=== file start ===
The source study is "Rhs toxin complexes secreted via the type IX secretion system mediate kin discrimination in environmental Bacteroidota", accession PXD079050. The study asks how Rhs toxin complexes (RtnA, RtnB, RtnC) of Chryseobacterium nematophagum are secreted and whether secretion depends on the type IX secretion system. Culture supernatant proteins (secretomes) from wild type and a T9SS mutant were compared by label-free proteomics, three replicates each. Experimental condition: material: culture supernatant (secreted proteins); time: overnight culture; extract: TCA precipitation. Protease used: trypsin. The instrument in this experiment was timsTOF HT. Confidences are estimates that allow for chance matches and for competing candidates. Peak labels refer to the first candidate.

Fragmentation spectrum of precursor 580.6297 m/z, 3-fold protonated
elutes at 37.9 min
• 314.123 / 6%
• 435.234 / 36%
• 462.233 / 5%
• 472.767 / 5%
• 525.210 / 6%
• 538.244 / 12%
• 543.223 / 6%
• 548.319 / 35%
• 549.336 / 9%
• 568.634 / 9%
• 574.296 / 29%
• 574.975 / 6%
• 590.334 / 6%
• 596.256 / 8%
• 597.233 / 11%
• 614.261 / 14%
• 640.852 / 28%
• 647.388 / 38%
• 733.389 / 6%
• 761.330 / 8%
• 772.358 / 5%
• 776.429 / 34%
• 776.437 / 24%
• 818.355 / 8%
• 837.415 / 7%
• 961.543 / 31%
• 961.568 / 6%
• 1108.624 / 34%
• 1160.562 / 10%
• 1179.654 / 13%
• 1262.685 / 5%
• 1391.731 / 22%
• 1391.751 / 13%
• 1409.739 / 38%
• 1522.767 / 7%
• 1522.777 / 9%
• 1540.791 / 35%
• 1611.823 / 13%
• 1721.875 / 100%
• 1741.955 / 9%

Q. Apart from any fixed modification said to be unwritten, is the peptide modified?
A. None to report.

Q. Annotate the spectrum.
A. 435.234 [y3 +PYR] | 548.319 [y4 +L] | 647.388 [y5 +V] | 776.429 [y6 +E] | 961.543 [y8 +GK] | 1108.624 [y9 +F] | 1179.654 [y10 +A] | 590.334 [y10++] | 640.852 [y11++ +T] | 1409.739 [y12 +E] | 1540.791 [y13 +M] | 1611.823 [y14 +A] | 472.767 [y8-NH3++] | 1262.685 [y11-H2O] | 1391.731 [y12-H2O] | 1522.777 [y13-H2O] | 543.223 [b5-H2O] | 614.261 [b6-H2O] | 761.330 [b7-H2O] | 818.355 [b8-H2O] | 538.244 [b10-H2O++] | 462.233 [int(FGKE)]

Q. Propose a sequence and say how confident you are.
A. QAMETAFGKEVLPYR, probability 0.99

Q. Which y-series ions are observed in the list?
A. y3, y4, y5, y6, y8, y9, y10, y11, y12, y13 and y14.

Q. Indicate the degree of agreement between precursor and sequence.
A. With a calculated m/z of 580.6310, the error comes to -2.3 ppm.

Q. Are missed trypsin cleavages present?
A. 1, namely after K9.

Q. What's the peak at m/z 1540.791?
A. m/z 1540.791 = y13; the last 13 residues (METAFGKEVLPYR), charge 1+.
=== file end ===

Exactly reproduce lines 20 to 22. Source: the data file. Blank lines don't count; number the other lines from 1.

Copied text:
• 640.852 / 28%
• 647.388 / 38%
• 733.389 / 6%